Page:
We'll find out. If I have no photos from this trip for next week's Wordless Wednesday, I'm going to hang this camera up for good.

Wish me luck (it is Friday the 13th, after all).

For now, here's a photo of Québec's skyline, that I shot with my trusty Minolta X-700, in the summer of 1990.



Happy Friday!

Thursday, February 12, 2015

Forced Romance

It's going to be an interesting day.

Traditionally, my kids have taken Valentine's Day cards to their classmates every year in elementary school. My wife and I enjoyed buying the inexpensive,  simple cards, usually sporting whichever Disney movie or video game that was popular for that year. The cards held clichéd sentiments, and the recipients felt special for a few moments.

As my girls grew older, they formed strong friendships with certain classmates, a respectable camaraderie with others, but they did not like all of the kids in their classes. And that was understandable, expected.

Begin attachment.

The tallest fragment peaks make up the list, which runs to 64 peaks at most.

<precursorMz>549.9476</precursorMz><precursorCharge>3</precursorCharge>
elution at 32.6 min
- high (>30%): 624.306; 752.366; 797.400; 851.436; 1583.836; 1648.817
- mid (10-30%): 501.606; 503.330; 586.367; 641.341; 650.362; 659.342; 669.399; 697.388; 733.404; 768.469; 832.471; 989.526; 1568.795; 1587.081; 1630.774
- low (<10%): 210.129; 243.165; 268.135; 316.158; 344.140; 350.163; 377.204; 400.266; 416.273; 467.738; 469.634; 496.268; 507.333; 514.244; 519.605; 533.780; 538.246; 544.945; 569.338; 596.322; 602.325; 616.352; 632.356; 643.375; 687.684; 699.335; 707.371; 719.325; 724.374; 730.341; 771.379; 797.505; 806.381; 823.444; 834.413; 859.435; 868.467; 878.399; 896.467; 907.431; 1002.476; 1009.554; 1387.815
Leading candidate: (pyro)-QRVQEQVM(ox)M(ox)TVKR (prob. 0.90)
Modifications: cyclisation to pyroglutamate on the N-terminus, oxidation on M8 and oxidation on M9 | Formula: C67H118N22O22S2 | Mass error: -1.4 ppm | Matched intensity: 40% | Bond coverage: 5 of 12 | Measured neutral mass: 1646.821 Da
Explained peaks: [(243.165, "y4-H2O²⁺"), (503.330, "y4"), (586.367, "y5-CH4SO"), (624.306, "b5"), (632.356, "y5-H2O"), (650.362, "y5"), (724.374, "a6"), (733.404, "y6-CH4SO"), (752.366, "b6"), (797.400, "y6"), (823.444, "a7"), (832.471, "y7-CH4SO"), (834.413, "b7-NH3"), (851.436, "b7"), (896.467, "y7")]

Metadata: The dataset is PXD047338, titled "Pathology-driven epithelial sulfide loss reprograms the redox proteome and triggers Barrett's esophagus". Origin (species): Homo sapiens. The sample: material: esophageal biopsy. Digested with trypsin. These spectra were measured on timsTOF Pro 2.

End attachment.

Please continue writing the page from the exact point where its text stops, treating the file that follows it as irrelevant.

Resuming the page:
We can't expect to like everyone.

And yet, on February 14, like all good little sheep, the kids were expected to give out messages of warmth and love.

"I don't want to give him/her a card," they would tell me, "he/she is always mean to me."

"Then don't," I would reply. "Give cards only to your friends."

"I can't. The teacher says I have to have one for everyone."

What sort of stupid rule is that? Why are kids forced to give something loving on one day a year to someone who they hold no good feelings for every other day of the year? And why would they have to do it on Valentine's Day, a day that is more of a day for lovers?

This day has lost its meaning, I think. It's not about the love you feel for someone, it's about what you can get them. I think a school sends the wrong message when it makes—forces—kids to do something that they don't want to do, in the name of romance.